DIY: Windows to Pocket Doors

Old conservatory windows found at a salvage yard became pocket doors separating bedrooms.

These pocket doors allow light to pass through to other rooms.

Jonathan Neitzel

Their New York City apartment in a gracious, early 20th-century building is comfortable—but had no room for guests. Jim Francis and John Nalewaja closed off one end of the master suite to carve out a small bedroom. It had to be sealed enough to control air conditioning, but they didn’t want to block daylight. When they came across a pair of Victorian-era conservatory window panels lying in a heap outside a salvage yard, they saw an answer. The oversize 8′ x 4′ windows could be reconfigured as pocket doors, installed on two sides of the new room. (A second set of solid doors is used when the guest room is occupied.)

‘Broken Leaf’ bit-key single pocket door mortise lockset with its pulls, an 1880s Eastlake design in solid brass with a hand-antiqued finish. 

House of Antique Hardware

In the same pattern, a passage pull with no keyhole.

House of Antique Hardware

STRIP AND CLEAN
The old windows were covered with over a century’s worth of crusty and peeling paint, and so the first step was to strip them down to the poplar wood beneath. John Nalewaja used Citristrip, a nontoxic citrus stripper, then gently sanded with 100-grit paper in the direction of the grain. The poplar was treated with Daly’s Benite wood conditioner to better control penetration of the oil-based primer that came next. The dry primer was lightly sanded with 220-grit paper.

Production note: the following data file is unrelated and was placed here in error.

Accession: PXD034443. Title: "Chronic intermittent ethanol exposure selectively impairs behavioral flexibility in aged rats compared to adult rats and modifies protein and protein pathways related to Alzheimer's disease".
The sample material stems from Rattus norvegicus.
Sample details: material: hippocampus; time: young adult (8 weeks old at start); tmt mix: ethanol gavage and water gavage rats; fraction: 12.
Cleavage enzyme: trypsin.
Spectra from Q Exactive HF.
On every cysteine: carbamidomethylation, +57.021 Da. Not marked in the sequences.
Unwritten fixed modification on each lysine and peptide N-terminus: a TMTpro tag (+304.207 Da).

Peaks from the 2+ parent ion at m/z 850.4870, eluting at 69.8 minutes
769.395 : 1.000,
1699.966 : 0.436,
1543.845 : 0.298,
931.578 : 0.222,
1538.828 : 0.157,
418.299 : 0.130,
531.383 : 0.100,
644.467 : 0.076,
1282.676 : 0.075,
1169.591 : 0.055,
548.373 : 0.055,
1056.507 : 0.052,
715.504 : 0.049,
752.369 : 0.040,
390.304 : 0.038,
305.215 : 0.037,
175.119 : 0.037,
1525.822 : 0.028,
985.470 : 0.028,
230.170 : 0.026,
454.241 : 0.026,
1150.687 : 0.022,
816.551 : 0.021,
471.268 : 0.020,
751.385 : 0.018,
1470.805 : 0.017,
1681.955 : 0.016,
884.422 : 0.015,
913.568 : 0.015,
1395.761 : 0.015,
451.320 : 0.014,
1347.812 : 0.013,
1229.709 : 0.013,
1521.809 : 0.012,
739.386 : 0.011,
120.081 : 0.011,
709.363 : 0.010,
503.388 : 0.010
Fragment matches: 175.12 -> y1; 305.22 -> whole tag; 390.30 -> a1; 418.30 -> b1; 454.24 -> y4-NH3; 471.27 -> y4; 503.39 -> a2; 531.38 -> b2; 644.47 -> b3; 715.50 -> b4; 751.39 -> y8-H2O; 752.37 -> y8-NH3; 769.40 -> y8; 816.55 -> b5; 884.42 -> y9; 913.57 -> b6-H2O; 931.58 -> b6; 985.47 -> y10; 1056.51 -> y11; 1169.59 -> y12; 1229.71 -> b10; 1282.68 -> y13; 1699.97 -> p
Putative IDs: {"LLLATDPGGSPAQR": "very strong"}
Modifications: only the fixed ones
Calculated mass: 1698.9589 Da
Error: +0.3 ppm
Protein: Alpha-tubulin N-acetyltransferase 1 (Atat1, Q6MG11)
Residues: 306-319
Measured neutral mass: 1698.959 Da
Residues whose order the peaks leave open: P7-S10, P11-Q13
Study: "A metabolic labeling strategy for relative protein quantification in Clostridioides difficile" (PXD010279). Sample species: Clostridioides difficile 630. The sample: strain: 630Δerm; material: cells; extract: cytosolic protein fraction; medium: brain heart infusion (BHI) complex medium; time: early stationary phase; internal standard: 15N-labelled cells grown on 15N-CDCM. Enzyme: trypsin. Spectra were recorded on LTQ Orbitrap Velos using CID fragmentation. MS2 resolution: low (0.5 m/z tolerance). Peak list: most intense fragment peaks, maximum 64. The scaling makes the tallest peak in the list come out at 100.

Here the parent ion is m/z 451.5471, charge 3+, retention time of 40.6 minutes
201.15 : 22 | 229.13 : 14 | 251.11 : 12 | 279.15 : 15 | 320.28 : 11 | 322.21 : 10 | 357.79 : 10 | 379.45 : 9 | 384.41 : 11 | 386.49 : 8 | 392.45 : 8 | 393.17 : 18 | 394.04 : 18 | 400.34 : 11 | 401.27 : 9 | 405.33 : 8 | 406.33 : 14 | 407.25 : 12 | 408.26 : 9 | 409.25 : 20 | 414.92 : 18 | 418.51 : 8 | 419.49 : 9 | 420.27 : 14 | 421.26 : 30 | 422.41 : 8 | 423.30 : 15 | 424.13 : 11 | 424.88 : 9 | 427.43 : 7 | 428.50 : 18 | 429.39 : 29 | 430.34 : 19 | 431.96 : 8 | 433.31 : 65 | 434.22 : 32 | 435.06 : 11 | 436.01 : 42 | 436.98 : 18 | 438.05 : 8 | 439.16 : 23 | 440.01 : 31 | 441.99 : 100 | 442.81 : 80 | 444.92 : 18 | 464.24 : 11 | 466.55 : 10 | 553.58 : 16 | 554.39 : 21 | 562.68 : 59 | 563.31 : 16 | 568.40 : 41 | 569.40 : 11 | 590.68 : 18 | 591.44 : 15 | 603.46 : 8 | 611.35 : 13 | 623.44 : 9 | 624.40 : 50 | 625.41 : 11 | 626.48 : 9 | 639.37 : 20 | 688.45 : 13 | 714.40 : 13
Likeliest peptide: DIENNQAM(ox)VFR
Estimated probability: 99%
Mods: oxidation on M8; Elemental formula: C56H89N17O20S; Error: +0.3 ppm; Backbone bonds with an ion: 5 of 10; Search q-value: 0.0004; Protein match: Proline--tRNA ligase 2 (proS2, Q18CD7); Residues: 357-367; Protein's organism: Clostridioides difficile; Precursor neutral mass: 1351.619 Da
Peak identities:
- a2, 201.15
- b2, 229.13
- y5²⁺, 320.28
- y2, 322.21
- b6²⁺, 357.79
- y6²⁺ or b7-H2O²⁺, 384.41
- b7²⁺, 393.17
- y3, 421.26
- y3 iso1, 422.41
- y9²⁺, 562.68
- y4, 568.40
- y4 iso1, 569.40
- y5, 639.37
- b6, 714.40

GRAIN AND FINISH
To match the door to the room’s original cherry trim, Nalewaja faux-grained the wood. Glass panes were taped off, then a base coat of Benjamin Moore’s ‘Dark Mustard’ semi-gloss was applied, allowed to dry, and lightly sanded. Next, Moore’s ‘Tobacco Brown’ was combed over the base with a graining tool. The result is a warm, chocolatey color with red highlights, mimicking the cherry. One coat of semi-gloss varnish was added to seal and protect the grained finish.

‘Oriental’ pull reproduces a ca. 1885 design; cast in solid bronze. 

House of Antique Hardware

BUILD WALL POCKETS
Plywood walls were built to create the guest bedroom, with soffits to hang I-beams and the sliding track system. Wheels were attached to the beams, and the doors hung on the overhead tracks. Then the finished walls were papered to match the rest of the space.

The pocket doors have been outfitted with reproduction brass hardware

Hardware for pocket doors

Sliding pocket doors need flush-mounted hardware so that nothing impedes their rolling into the wall. 
• If the door is to lock, buy a mortise lockset with finger pulls—rectangular, or round if there is already a round knob opening cut into an old door. 
• If you don’t need the door to lock, use a passage set with edge pulls. 
• Pull escutcheons must be flush mounted: round or rectangular, with or without a key.


Tags: Architectural Salvage DIY projects doors OHJ September 2018 pocket doors windows

By Brian D. Coleman

Brian D. Coleman, M.D., is the Editor-at-large for Arts and Crafts Homes and Old House Journal magazines and has written numerous articles on home design. His work has appeared in magazines ranging from Old House Journal to Period Living in the U.K. 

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